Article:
Now that the summer holidays are beginning, here are some examples of a rather forgotten genre of swapletters – tourist postcards! 1980s’ sceners were mostly teenagers, so, besides chasing up originals to crack, doing fascinating things with computers, and travelling to the occasional copyparty, they also attended school, had arguments with their parents, and, of course, went on vacation. The fascinating samples provided by Honey, Skylab, and Lynx show that they did so with mixed feelings: One the one hand, they enjoyed the holidays, but on the one hand, they were anxious about missing out on latest scene news. So, even in such a fascinating place as Leningrad in 1988, one scener was more concerned with ongoing C64 game projects at home than with the perestroika mood around him. Another common trait was the fascination of teenage sceners with half-naked women – so keep in mind that some of the images are rather NSFW. But most importantly, these postcards testify to the strong sense of friendship within the scene: Despite the fierce competition, the protagonists found time to simply send regards to their contacts around the world, whereever they went.

This update includes following postcards:
• AVH/Radwar (Germany) to Honey/1001 (Netherlands), 19 April 1987, sent from London [metadata]
• Breeze/Antic (Australia) to Lynx/Hitmen (Germany), 26 December 1991, sent from the Maldives [metadata]
• Drago/The Movers (Germany) to Honey, ~1987, sent from Loutraki/Greece [metadata]
• Frankie/OGM (Germany) to Honey, 8 August 1987, sent from Barcelona [metadata]
• Frankie/OGM to Skylab/The Movers (Germany), August 1987, sent from Barcelona [metadata]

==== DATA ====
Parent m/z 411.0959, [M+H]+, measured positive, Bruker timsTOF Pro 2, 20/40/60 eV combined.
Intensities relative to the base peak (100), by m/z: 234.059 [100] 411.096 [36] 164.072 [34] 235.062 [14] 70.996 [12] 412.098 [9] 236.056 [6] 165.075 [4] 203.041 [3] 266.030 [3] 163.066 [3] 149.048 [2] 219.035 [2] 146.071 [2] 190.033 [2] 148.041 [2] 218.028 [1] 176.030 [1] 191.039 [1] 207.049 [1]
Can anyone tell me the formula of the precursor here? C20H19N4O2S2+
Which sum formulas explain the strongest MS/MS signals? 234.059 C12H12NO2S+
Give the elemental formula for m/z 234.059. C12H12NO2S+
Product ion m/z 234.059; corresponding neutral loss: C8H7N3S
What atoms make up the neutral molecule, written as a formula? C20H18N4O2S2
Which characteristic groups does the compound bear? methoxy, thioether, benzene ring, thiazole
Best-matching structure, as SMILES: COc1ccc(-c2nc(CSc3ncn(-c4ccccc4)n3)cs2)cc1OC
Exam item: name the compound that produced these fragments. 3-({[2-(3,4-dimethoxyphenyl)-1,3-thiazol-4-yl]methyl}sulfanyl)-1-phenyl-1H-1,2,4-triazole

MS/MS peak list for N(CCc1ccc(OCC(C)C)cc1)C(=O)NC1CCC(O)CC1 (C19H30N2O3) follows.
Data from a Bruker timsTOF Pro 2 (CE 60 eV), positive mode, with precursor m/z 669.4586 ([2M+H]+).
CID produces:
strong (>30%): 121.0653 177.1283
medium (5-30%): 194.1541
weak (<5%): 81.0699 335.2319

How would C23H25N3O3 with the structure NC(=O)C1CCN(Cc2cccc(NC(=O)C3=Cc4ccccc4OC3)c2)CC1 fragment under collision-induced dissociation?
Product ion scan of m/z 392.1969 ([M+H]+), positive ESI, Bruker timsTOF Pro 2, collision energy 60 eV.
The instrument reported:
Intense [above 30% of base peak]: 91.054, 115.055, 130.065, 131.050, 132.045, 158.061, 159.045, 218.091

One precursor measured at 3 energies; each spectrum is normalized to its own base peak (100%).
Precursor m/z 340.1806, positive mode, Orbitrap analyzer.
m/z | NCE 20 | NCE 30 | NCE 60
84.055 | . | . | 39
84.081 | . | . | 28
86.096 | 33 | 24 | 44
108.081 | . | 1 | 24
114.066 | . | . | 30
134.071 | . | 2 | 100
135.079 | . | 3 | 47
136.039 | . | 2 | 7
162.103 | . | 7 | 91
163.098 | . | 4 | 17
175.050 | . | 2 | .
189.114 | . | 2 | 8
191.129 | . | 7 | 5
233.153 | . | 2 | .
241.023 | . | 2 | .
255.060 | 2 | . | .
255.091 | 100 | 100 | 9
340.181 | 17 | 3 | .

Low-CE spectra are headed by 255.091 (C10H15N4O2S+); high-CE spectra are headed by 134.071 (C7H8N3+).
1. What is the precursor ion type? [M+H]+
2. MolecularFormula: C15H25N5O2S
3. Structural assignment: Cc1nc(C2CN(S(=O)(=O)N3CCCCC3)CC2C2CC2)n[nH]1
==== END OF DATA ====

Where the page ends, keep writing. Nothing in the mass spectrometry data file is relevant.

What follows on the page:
• Ixion/Triad (Sweden) to Honey, 19 June 1987, sent from Liverpool [metadata]
• Matcham/Network (Norway) to Honey, 14 August 1988, sent from Leningrad [metadata]
• Mega (?) to Lynx, 23 July 1991, sent from Riviera Romagnola/Italy [metadata]
• Sodan (Denmark) to Honey, 23 June 1987, sent from Ibiza [metadata]
• Strider/Fairlight (Sweden) to Honey, 19 June 1987, sent from Kassandria/Greece [metadata]
• unknown member of Radwar to Honey, 24 March 1988, sent from Dénia/Spain [metadata]

ladung48

The “Western Games” Deal

Today, we bring you something very, very special from Skylab/The Movers’ treasure chest. These two scans testify to an astonishing and unique symbiosis between 1980s’ crackers and software companies. It was by no means unusual that computer kids assumed double roles as crackers and game developers, or that suppliers leaked stuff out of game dev studios. It was also not unheard of that game publishers leaked (broken) versions of games to cracking groups in order to mess with them. The case here, however, is totally different: A game company shares their product with the C64 elite in order to pacify it and to gain some time in order to raise sales figures.

The story behind the deal goes as follows: 1 One of the programmers at Magic Bytes was a former scener and a friend of the guys in Radwar, one of the most famous C64 groups at that time. Together, they convinced the heads of Micro-Partner, Magic Bytes’ parent company, to conduct an unusual experiment – a “legal” crack, to be spread among the C64 elite only. The bosses gave in, and soon a floppy disk reached Radwar’s closest and most trusted contacts, like The Movers in our example, alongside with a letter. It announced a special treat for the recepients – a pre-release version of a brand new game. However, they were strictly advised not to spread, sell, or recrack it, under threat of Radwar cutting all ties with them otherwise. Every group received a unique (or, as one would say now: watermarked) version, an additional pressure factor not to breach Radwar‘s confidence. The contacts were presented with an enticing perspective: “If the contract will work good with ‘Western Games’ we’ll get all new MICRO PARTNER productions a long time before they’ll be released.”